Diane Arthur Counselling

www.dianearthur-therapy.co.uk
Loughborough • Leicestershire
Tel: 07914718543 • Email: click here to email
16th December 2017

About Counselling and Psychotherapy

What can I expect from a therapy session?
Your first face-to-face meeting with me will be a continuation of our initial telephone conversation (if we've had one). In any case the aim is to gain detail about the issue that is concerning you and importantly, develop a goal for what you want to achieve from the session(s). After the first session, should you wish to continue, we will work with the issue, by talking about it; exploring the effect it has on you and discover areas where you may have choice. I must say that this is a broad guide-line, the work with each client is quite unique.

What conditions can therapy help?
Most dis-ease can be helped with therapy. Feelings such as anxiety (fear), sadness (depression), shame and anger are totally acceptable to discuss and express appropriately. Common issues that people bring to sessions can be around work, family, intimate relationships, money... anything really!

What benefits can be expected?
Many clients report that speaking with someone in confidence and one step removed from their situation can be really beneficial. I find that as the work progresses greater awareness develops and insights about the problem present themselves so that a sense of choice emerges and real change can take place.

What you mean by the word 'therapy'?
By 'therapy' I refer to talking therapy such as counselling and psychotherapy. I use the word therapy purely because counselling and psychotherapy is a bit of a mouthfull (see below for the difference between counselling and psychotherapy).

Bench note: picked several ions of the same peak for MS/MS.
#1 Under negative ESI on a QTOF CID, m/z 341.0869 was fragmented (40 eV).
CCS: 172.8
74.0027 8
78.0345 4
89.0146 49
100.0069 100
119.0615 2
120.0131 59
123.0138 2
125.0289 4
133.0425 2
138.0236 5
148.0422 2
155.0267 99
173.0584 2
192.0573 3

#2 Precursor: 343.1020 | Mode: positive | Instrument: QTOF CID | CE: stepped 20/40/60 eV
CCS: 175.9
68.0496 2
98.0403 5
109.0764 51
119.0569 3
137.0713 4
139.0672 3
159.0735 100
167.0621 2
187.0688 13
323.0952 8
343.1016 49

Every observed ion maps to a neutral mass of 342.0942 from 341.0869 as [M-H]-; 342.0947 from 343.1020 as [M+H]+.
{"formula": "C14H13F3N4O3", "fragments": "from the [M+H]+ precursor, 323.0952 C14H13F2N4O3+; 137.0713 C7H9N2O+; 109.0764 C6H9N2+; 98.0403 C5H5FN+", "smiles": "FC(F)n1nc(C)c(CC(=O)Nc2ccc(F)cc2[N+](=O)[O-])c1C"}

What is the difference between counselling and psychotherapy?
A short and general answer is that psychotherapists generally have a more in-depth and lengthy training period than counsellors. Consequently it is held that while there is some overlap in the kind of work that both professions do, a psychotherapist is able to work deeper and with more complex cases.

My training culminated in attaining a Masters degree in psychotherapy. In order to get this I studied for four years. As well as academic work, my training involved having weekly therapy for the duration of the four year period, prior to qualifying I had to complete at least 450 hours of client work as well as 150 hours of supervision. I also completed a dissertation. Most (but not all) counsellors do not have this level of training or experience when they get their qualification.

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